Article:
Managing by Henry Mintzberg
(Prentice Hall, UK, 2011, RRP$24.95)
“One damn thing after another.” For many a manager, that tidily sums up what they do.
It’s a quote from one of twenty-nine managers Henry Mintzberg studied in putting this book together. It’s simple title: Managing.
As pithy as that quote might sound, it will ring a realistic bell with a lot of people. Strategy, analysis and leadership models play a big role in business theories.
But in reality, it’s day-to-day action that defines their job. It’s also at the core of the author’s critique of management theory and practice.
This is not coming from someone new to the field. Mintzberg has taught at many of the world’s leading business schools and this is his fifteenth book.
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Some of his previous titles give a clear indication of where he is coming from: The Rise and Fall of Strategic Planning (1994), or Managers, not MBAs (2004).
It’s not surprising then that he is skeptical of many business fads. For him, management is neither a science nor a profession; it’s a practice.
There is simply too much going on in a manager’s day. They don’t have time to apply specific fields of science.
Nor can they confine their activities within narrow professional limits. The behavior of too many people in too many areas depends on them.
Their role is nearer to a juggling act. It is made up of unexpected and disconnected demands on their time.
Rather than reaching for prescribed models of leadership, this book is more about acceptance of what he calls “the inevitably flawed manager”. No one is good at everything.
You are a manager because you have certain strengths. Concentrate on applying them rather than trying to be something you are not.
In turn, encourage those who are good at those other things. This is central to collaboration. Managers, says the author, are important to the extent they help other people to be important.
In fact Mintzberg sees the whole leadership industry as counterproductive. It puts a narrow definition on what leading actually is.
It promotes particular styles as the preferred model, even if they are completely contrary to the unique skills you bring to the table.
Too much emphasis on “macro-leading,” he says, has made business over-led and under-managed.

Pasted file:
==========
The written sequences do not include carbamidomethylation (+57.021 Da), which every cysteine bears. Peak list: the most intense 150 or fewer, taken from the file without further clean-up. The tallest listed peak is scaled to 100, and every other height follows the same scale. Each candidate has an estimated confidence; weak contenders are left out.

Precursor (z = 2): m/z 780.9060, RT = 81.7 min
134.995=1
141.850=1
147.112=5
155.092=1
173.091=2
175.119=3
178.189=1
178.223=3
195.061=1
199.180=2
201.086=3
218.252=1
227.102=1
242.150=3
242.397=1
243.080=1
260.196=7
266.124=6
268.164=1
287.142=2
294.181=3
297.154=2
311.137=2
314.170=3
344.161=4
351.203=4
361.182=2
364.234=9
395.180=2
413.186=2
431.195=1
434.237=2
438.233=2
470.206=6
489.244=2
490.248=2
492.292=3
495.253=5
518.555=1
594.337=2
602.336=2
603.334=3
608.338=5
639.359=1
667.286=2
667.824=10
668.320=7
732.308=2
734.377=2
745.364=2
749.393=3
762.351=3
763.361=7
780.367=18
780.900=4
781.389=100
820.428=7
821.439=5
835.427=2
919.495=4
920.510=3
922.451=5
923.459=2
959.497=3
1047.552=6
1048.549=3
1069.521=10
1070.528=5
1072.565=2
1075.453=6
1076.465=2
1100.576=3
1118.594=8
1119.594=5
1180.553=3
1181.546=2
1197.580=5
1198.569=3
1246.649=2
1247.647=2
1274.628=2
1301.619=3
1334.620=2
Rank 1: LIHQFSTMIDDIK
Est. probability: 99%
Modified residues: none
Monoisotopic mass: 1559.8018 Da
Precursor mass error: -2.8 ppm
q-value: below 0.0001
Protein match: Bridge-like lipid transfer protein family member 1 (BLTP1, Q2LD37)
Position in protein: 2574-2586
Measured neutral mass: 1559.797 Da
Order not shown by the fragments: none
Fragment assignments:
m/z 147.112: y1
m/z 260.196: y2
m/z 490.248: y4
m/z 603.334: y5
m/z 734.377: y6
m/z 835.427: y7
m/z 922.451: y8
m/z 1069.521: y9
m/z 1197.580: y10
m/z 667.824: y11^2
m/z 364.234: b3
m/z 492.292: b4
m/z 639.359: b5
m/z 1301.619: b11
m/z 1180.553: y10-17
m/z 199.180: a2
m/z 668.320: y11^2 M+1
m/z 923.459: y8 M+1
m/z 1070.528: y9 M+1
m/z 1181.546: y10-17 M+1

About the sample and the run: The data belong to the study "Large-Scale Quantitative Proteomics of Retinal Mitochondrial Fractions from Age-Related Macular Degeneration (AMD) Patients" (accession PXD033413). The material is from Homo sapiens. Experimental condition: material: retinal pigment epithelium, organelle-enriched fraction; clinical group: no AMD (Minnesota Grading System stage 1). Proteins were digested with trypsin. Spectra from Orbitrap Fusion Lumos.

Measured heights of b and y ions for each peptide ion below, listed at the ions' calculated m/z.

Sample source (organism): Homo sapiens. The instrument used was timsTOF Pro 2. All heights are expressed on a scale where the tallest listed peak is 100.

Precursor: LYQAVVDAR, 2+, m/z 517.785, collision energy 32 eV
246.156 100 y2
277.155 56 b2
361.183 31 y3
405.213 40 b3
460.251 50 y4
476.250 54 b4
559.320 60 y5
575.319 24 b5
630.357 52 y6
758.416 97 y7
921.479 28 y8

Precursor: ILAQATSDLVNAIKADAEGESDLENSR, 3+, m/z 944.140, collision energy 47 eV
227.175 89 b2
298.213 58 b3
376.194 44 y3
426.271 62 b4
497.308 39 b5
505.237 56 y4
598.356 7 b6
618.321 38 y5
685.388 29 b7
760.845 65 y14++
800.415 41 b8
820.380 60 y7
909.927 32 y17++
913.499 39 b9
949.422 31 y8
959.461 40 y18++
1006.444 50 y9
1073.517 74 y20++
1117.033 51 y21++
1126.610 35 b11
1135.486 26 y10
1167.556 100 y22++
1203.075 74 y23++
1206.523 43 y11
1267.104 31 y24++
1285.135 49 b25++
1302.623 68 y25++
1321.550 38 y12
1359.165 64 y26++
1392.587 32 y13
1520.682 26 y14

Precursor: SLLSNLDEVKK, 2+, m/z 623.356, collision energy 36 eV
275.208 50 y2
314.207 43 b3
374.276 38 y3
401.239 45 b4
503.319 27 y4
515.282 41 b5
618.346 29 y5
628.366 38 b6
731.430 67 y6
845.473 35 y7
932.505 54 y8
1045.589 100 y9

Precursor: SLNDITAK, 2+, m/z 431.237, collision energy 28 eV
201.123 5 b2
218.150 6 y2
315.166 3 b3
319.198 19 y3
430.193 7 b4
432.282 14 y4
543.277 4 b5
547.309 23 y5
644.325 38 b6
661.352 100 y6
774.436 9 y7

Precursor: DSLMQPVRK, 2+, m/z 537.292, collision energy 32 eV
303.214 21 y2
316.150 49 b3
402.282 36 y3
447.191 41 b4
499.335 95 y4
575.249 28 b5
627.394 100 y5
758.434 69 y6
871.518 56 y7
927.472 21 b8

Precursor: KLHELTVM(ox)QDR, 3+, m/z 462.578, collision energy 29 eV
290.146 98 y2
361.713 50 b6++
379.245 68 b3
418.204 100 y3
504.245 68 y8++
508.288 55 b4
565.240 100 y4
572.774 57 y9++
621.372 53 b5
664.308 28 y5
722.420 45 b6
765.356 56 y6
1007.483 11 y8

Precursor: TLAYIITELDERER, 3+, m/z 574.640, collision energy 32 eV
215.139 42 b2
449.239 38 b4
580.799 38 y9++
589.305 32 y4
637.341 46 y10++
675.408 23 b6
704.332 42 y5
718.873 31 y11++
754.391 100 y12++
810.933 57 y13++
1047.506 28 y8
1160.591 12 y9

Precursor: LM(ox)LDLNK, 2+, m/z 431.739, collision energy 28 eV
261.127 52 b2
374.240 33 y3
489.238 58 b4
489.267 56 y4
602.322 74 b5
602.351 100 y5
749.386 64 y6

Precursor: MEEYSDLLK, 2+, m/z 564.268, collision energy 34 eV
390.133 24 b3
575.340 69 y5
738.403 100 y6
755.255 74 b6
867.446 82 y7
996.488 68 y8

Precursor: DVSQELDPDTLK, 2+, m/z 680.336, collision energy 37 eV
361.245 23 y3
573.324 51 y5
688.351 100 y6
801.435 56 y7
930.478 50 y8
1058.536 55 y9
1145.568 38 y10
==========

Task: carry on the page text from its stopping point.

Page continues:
“By excessive promotion of leadership, we demote everyone else” rather than “leveraging the natural propensity of people to cooperate in communities.”
Similarly, the stress on analysis, KPIs and performance has eroded the input of clear management perspectives.
It has “driven out too much judgment in organizations, in the process breeding a good deal of dysfunction.”
There is a lot in this book. The author has highlighted some of the key messages in bold type. If managers are as busy as he says they are, it will help them speed-read the work.
But it is also slightly irritating for those who want to get there own message out of it, rather than his.
Skim readers will also miss some of the cute notions that are not highlighted. One I liked, in which marriage was used as an analogy for matching the right people to the right job, was this: “there is no such thing as a good husband or a good wife, only a good couple.”
Too cute? Maybe, but there is some truth to it and it highlights the importance of ensuring that manager selection is aligned with the requirements of the role.
There are plenty of others. I’ll finish with one which puts the central role of communication in clear perspective.
“The manager does not leave the telephone, the meeting or the email to get back to work. These contacts are the work.” A touch disappointing perhaps, but also probably true.
It is statements like that which make this a reassuring book rather than an inspiring one. There’s plenty here to help you build a better management style.
It is also nice to know you don’t have to be a clone of a popular management guru or a celebrity business leader to be effective.
Many readers will finish the book feeling comfortable that they aren’t doing such a bad job after all.